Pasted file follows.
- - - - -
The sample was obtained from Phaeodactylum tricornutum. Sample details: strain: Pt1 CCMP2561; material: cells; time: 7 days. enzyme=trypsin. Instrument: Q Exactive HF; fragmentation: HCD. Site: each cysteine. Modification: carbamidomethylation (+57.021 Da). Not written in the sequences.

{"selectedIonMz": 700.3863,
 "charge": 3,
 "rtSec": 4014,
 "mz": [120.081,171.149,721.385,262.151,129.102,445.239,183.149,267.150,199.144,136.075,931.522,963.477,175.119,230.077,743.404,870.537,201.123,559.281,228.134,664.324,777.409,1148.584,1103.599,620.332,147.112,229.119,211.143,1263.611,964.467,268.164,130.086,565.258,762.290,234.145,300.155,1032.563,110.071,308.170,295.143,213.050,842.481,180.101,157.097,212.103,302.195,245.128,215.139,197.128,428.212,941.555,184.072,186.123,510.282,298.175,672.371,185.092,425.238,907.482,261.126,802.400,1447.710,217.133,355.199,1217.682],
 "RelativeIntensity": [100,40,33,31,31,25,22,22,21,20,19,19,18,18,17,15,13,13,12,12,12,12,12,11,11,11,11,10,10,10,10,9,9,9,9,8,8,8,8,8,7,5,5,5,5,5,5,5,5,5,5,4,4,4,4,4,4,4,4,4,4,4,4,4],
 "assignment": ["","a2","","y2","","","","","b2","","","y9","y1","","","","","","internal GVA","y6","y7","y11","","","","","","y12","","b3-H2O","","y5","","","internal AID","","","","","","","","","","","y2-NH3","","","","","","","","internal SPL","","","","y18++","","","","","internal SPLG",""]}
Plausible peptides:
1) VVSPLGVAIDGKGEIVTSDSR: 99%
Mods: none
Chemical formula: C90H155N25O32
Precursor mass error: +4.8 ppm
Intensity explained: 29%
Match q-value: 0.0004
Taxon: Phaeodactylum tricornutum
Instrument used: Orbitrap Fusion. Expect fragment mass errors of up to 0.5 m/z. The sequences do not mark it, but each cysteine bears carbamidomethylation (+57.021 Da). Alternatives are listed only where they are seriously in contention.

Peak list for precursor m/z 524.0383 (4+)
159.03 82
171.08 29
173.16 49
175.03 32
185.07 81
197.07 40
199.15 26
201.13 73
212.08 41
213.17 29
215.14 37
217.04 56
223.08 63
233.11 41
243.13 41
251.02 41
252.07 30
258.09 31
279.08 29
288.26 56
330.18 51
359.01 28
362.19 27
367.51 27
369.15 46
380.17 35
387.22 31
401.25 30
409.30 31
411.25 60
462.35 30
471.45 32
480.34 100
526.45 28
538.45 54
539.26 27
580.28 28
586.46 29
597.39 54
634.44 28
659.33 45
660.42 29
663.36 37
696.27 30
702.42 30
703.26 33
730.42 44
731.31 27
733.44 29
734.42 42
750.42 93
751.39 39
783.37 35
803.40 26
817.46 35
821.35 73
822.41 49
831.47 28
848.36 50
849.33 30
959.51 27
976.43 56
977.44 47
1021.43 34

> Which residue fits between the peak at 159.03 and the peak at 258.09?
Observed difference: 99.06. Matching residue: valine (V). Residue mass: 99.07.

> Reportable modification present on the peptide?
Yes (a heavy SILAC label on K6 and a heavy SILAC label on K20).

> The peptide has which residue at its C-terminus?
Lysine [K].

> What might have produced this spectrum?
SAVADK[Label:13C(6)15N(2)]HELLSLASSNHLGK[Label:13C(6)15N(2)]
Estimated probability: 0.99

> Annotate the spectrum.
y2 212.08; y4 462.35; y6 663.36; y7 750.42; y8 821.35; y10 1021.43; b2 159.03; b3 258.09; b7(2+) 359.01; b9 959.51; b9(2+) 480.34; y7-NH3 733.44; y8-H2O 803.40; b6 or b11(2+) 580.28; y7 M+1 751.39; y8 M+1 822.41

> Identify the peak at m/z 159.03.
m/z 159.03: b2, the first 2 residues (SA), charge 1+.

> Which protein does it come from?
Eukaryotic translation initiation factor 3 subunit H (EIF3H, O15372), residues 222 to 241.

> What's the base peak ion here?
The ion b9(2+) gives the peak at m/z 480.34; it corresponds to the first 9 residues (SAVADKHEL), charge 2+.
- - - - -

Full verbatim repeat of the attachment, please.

The sample was obtained from Phaeodactylum tricornutum. Sample details: strain: Pt1 CCMP2561; material: cells; time: 7 days. enzyme=trypsin. Instrument: Q Exactive HF; fragmentation: HCD. Site: each cysteine. Modification: carbamidomethylation (+57.021 Da). Not written in the sequences.

{"selectedIonMz": 700.3863,
 "charge": 3,
 "rtSec": 4014,
 "mz": [120.081,171.149,721.385,262.151,129.102,445.239,183.149,267.150,199.144,136.075,931.522,963.477,175.119,230.077,743.404,870.537,201.123,559.281,228.134,664.324,777.409,1148.584,1103.599,620.332,147.112,229.119,211.143,1263.611,964.467,268.164,130.086,565.258,762.290,234.145,300.155,1032.563,110.071,308.170,295.143,213.050,842.481,180.101,157.097,212.103,302.195,245.128,215.139,197.128,428.212,941.555,184.072,186.123,510.282,298.175,672.371,185.092,425.238,907.482,261.126,802.400,1447.710,217.133,355.199,1217.682],
 "RelativeIntensity": [100,40,33,31,31,25,22,22,21,20,19,19,18,18,17,15,13,13,12,12,12,12,12,11,11,11,11,10,10,10,10,9,9,9,9,8,8,8,8,8,7,5,5,5,5,5,5,5,5,5,5,4,4,4,4,4,4,4,4,4,4,4,4,4],
 "assignment": ["","a2","","y2","","","","","b2","","","y9","y1","","","","","","internal GVA","y6","y7","y11","","","","","","y12","","b3-H2O","","y5","","","internal AID","","","","","","","","","","","y2-NH3","","","","","","","","internal SPL","","","","y18++","","","","","internal SPLG",""]}
Plausible peptides:
1) VVSPLGVAIDGKGEIVTSDSR: 99%
Mods: none
Chemical formula: C90H155N25O32
Precursor mass error: +4.8 ppm
Intensity explained: 29%
Match q-value: 0.0004
Taxon: Phaeodactylum tricornutum
Instrument used: Orbitrap Fusion. Expect fragment mass errors of up to 0.5 m/z. The sequences do not mark it, but each cysteine bears carbamidomethylation (+57.021 Da). Alternatives are listed only where they are seriously in contention.

Peak list for precursor m/z 524.0383 (4+)
159.03 82
171.08 29
173.16 49
175.03 32
185.07 81
197.07 40
199.15 26
201.13 73
212.08 41
213.17 29
215.14 37
217.04 56
223.08 63
233.11 41
243.13 41
251.02 41
252.07 30
258.09 31
279.08 29
288.26 56
330.18 51
359.01 28
362.19 27
367.51 27
369.15 46
380.17 35
387.22 31
401.25 30
409.30 31
411.25 60
462.35 30
471.45 32
480.34 100
526.45 28
538.45 54
539.26 27
580.28 28
586.46 29
597.39 54
634.44 28
659.33 45
660.42 29
663.36 37
696.27 30
702.42 30
703.26 33
730.42 44
731.31 27
733.44 29
734.42 42
750.42 93
751.39 39
783.37 35
803.40 26
817.46 35
821.35 73
822.41 49
831.47 28
848.36 50
849.33 30
959.51 27
976.43 56
977.44 47
1021.43 34

> Which residue fits between the peak at 159.03 and the peak at 258.09?
Observed difference: 99.06. Matching residue: valine (V). Residue mass: 99.07.

> Reportable modification present on the peptide?
Yes (a heavy SILAC label on K6 and a heavy SILAC label on K20).

> The peptide has which residue at its C-terminus?
Lysine [K].

> What might have produced this spectrum?
SAVADK[Label:13C(6)15N(2)]HELLSLASSNHLGK[Label:13C(6)15N(2)]
Estimated probability: 0.99

> Annotate the spectrum.
y2 212.08; y4 462.35; y6 663.36; y7 750.42; y8 821.35; y10 1021.43; b2 159.03; b3 258.09; b7(2+) 359.01; b9 959.51; b9(2+) 480.34; y7-NH3 733.44; y8-H2O 803.40; b6 or b11(2+) 580.28; y7 M+1 751.39; y8 M+1 822.41

> Identify the peak at m/z 159.03.
m/z 159.03: b2, the first 2 residues (SA), charge 1+.

> Which protein does it come from?
Eukaryotic translation initiation factor 3 subunit H (EIF3H, O15372), residues 222 to 241.

> What's the base peak ion here?
The ion b9(2+) gives the peak at m/z 480.34; it corresponds to the first 9 residues (SAVADKHEL), charge 2+.